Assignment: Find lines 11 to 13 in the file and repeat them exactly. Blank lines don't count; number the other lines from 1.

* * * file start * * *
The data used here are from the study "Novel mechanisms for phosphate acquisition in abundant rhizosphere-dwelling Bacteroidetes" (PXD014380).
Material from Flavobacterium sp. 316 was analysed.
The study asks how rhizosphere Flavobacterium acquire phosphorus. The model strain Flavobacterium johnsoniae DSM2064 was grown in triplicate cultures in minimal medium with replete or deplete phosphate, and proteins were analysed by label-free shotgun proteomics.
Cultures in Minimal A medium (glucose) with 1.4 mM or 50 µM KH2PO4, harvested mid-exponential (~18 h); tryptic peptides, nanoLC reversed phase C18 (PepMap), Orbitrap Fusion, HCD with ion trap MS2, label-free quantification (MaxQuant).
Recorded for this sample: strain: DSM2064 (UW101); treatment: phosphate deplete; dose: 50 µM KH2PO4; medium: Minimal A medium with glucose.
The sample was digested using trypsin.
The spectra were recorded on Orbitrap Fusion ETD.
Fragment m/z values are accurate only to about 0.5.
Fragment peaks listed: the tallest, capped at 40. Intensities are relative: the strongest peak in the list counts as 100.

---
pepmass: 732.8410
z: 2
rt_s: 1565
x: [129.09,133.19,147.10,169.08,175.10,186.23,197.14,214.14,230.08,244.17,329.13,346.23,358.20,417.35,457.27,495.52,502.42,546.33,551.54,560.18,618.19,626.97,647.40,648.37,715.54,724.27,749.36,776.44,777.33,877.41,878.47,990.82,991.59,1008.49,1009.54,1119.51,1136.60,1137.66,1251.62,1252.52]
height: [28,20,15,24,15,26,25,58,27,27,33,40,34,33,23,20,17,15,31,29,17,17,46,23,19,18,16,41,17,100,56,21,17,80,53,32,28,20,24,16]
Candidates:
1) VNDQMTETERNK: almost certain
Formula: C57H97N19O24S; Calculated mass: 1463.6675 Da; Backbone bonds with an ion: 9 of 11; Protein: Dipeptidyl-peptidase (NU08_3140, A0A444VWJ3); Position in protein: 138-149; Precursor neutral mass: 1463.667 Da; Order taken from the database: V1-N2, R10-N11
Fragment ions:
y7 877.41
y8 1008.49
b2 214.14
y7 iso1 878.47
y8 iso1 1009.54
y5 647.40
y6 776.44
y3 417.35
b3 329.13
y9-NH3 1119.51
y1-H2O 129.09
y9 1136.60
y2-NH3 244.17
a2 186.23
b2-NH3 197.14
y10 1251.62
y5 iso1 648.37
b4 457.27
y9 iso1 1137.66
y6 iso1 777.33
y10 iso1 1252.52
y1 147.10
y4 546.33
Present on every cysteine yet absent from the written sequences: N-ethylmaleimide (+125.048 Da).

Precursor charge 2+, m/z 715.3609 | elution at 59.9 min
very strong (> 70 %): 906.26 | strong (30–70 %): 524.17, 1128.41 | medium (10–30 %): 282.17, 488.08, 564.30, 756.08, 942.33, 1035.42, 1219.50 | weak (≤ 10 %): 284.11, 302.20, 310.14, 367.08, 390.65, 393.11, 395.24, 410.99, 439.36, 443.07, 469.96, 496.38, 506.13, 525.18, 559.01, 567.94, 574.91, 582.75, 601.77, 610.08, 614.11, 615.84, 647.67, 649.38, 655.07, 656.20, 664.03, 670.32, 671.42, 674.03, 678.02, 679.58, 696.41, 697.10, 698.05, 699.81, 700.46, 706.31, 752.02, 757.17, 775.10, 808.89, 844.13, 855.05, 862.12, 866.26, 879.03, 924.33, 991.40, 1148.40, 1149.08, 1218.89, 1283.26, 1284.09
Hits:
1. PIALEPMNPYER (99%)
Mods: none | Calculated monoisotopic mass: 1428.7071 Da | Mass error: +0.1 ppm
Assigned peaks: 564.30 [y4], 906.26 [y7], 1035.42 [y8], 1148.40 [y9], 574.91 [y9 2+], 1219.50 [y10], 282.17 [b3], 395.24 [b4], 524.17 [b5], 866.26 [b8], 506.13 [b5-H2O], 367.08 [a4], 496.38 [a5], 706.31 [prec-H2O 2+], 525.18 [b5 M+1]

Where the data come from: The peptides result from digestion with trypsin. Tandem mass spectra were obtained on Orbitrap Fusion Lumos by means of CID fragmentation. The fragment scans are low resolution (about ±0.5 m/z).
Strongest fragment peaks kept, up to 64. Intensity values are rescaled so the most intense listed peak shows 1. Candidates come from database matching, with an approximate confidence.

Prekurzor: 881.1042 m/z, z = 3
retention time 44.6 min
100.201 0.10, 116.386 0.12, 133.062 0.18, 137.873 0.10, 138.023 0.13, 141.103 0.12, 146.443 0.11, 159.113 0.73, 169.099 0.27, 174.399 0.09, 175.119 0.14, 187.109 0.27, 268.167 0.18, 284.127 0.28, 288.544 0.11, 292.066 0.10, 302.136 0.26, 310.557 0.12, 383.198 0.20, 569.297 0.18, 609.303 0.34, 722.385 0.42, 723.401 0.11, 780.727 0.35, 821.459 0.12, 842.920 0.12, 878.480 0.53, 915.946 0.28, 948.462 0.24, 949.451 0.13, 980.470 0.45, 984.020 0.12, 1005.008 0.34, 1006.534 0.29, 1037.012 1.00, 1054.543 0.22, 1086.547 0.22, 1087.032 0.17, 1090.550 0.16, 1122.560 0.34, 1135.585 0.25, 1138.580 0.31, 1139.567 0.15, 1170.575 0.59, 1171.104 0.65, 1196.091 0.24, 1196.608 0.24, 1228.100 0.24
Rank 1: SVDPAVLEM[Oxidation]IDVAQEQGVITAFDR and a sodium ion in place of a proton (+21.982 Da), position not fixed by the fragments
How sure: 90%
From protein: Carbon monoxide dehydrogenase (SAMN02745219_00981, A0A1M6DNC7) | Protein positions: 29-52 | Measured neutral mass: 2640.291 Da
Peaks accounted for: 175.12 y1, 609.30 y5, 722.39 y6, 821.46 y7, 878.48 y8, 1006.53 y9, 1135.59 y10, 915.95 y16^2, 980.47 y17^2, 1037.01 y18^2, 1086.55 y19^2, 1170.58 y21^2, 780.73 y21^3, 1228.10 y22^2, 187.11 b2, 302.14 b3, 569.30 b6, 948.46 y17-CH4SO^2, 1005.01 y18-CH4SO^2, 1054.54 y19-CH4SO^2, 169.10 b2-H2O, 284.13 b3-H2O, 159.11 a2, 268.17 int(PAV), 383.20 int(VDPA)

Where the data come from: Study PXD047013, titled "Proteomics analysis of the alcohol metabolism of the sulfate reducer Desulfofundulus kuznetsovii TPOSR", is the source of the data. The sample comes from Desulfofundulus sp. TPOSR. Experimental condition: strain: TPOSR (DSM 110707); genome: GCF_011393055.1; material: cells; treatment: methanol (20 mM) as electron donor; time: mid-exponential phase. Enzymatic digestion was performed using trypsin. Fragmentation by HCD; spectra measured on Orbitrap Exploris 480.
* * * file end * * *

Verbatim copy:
pepmass: 732.8410
z: 2
rt_s: 1565